The Lavender Scare

Written By:
Dease, Jared

The Lavender Scare was a moral panic that spread throughout the United States primarily after World War II. The Lavender Scare was related to the national Red Scare, but its subject was gay and lesbian Americans rather than Communists. The belief put forth was that their "immoral lifestyle” made them more likely to be "subject to foreign espionage" (or spying). The Lavender Scare led to mass firings and discrimination against gay and lesbian Americans posing as a matter of “national security.” The Lavender Scare also had close connections to North Carolina.

Prominent North Carolinians who were involved in the Scare were Josephus Daniels, Clyde Hoey, and James Webb. Josephus Daniels, along with future president Franklin Roosevelt, was involved with the 1919 Newport Scandal. It promoted fears about gay men in the government and military. Clyde Hoey led the 1950 Hoey Committee. It investigated people in the United States government suspected of being gay. The Committee’s findings informed many of the actions of United States presidents during the Lavender Scare. James Webb oversaw two government departments, the Department of State (1949-1952) and NASA (1961-1968). During the height of the Lavender Scare, each of these organizations fired many gay employees. Though unlikely, it remains unclear whether Webb had any role in the firings.

Discrimination began to take large-scale effect during Roosevelt’s presidency. It grew to its most significant periods during the presidencies of Truman and Eisenhower. According to the White House, 5,000-10,000 people were fired or resigned from employment in the federal government as a result of the Lavender Scare. Between 1947 and 1961, more people were fired for their orientation than for their associations with the Communist Party. People who were interrogated and fired as part of the Lavender Scare also often died by suicide. 

Echoes of the Lavender Scare can still be felt across our society today. This ongoing debate spans all government levels, from local city councils to the federal government. As of May 2023, over 520 different pieces of legislation (along with seventy new laws) have been issued across the United States, including North Carolina. Resources like information and medical care of LGBTQIA+ Americans are the primary targets of the new legislation.


Discrimination: to treat someone differently, usually unfairly. Common forms of discrimination include race, sex, sexuality, religion, age, and ability. 

Guided Reading Questions:

  1. Why were people targeted during the Lavender Scare?
  2. Name one North Carolinian who was involved in the Lavender Scare. What did they do?
  3. Name one president who was involved in the Lavender Scare. 


Adkins, J. "These People are Frightened to Death." National Archives and Records Administration. (accessed August 9, 2023).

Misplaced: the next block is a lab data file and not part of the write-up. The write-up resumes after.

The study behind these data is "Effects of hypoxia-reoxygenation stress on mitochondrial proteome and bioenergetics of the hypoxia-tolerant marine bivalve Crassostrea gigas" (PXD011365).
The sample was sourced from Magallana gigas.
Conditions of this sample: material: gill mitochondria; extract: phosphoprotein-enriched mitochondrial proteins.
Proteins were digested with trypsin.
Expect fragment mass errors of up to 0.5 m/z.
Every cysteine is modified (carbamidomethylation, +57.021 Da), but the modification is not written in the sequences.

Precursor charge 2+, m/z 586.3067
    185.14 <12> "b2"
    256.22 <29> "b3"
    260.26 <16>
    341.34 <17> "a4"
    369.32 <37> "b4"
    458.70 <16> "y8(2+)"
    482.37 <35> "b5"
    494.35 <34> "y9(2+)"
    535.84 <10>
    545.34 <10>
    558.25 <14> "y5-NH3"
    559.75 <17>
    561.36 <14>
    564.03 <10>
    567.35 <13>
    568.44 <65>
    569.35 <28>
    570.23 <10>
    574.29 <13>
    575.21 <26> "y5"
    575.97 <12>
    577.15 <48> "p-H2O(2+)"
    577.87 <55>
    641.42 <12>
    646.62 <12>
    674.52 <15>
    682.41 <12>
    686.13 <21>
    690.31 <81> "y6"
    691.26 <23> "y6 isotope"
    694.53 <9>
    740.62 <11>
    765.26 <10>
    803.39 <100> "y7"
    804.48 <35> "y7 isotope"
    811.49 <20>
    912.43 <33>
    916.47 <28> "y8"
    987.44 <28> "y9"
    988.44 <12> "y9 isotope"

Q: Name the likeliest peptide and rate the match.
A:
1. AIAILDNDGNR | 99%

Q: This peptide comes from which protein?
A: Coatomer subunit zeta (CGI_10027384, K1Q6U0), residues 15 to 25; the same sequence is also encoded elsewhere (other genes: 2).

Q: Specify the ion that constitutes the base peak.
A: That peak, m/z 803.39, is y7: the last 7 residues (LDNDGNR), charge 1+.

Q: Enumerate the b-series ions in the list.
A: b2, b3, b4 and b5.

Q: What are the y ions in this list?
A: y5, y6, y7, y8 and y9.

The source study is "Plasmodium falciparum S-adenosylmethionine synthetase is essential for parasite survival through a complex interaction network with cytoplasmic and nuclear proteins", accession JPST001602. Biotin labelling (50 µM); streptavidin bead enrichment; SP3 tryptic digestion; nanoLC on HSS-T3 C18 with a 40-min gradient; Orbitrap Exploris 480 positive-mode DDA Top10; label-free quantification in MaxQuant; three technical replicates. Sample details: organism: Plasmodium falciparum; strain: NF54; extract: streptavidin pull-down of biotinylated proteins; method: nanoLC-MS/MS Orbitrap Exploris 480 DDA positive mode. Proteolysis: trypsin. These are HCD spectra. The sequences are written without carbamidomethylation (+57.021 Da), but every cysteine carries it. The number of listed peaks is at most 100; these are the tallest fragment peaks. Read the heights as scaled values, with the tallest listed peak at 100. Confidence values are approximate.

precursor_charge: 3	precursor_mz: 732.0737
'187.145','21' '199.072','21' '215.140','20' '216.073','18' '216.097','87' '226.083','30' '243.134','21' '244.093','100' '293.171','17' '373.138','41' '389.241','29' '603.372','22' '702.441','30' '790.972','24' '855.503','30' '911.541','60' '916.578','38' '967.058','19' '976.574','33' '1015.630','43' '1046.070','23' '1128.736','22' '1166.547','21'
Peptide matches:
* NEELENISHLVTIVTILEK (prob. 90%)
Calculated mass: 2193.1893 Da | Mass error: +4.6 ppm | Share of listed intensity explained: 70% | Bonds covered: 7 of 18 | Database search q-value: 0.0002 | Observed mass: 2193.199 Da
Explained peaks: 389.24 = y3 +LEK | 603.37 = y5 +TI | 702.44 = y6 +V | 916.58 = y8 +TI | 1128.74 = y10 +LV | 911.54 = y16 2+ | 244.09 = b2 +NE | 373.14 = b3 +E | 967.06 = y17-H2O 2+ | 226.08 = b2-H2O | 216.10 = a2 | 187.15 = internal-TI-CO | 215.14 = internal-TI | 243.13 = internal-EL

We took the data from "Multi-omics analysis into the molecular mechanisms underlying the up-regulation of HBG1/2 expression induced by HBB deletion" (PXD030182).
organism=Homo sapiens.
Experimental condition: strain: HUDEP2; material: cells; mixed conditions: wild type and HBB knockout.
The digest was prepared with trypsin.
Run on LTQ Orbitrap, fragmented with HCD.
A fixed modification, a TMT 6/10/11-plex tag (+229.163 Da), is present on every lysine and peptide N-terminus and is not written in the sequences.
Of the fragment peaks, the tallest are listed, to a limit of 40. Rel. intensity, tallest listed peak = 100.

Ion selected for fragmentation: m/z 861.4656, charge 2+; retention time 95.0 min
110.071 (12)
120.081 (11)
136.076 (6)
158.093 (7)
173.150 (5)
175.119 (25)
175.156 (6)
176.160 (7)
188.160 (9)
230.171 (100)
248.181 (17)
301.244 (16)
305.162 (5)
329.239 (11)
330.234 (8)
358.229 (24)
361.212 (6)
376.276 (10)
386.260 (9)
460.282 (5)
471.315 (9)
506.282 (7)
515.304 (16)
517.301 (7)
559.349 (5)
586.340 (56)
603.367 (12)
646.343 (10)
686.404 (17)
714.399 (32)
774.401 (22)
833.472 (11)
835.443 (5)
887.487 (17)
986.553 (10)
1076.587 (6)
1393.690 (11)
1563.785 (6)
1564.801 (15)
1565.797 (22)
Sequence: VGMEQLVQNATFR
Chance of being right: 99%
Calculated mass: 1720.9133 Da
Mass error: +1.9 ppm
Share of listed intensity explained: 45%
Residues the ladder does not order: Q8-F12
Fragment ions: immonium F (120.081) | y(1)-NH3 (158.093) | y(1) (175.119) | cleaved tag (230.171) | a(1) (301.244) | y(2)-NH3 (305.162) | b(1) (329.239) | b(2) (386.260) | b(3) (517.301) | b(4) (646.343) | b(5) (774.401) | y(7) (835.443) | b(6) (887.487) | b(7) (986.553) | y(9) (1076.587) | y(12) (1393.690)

Blakemore, E. "How LGBT Civil Servants Became Public Enemy No. 1 in the 1950s." HISTORY. (accessed August 9, 2023).

"Cold War, Lavender Scare, and LGBTQ+ Activism." National Park Service. (accessed August 9, 2023)

“DANIELS AND ROOSEVELT CONDEMNED BY COMMITTEE WITHOUT HEARING THEM.” Salisbury Evening Post (Salisbury, N.C.), July 19, 1921. (accessed August 9, 2023).

"Different fight, 'same goal': How the Black freedom movement inspired early gay activists." NBC News. (accessed August 9 2023). 

"LGBTQ+ Government Workers." Library of Congress. (accessed August 9, 2023).

"Milestones in the American Gay Rights Movement." Public Broadcast Station. (accessed on August 9, 2023).

Odom, Brian C. PhD, MLIS. “NASA Historical Investigation into James E. Webb’s Relationship to the Lavender Scare: Final Report.” 2022.

Owens, Erin. "The Lavender Scare: How Fear and Prejudice Impacted a Nation in Crisis." Armstrong Undergraduate Journal of History, vol 10, no 2, Article 8. Statesboro, GA: Georgia Southern University, 2020. (accessed on August 9, 2023).

Pruitt, S. "Once Banned, Then Silenced: How Clinton’s ‘Don’t Ask, Don’t Tell’ Policy Affected LGBTQ Military." HISTORY. (accessed on August 9, 2023).

“SENATE COMMITTEE ROASTS ROOSEVELT AND SEC. DANIELS.” The Wilson Times (Wilson, N.C.), July 22, 1921. (accessed August 9, 2023).

Sopelsa, Brooke. "Justice Department Ordered to Release 1950s Gay 'Purge' Documents." NBC News. August 3, 2017. (accessed on August 9, 2023).

Wills, Matthew. "The Lavender Scare." JSTOR Daily.  November 18, 2019. (accessed on August 9, 2023).

Additional Resources: 

Federman, Peter Stanley, & Nicole M. Rishel Elias. “Beyond the Lavender Scare: LGBT and Heterosexual Employees in the Federal Workplace.” Public Integrity, vol 19, no 1, 22–40. Washington, D.C: American Society for Public Administration, July 29, 2016. (accessed on August 9, 2023).

Robinson, Brandon Andrew. "THE LAVENDER SCARE IN HOMONORMATIVE TIMES: Policing, Hyper-incarceration, and LGBTQ Youth Homelessness." Gender & Society, vol 34, no 2, 210–232. Riverside, CA: University of California, Riverside: April 2020. (accessed on August 9, 2023).

"Series: Pride Through the Decades." National Park Service. (accessed on August 9, 2023).


Credit text

From the State Library of North Carolina, June 2024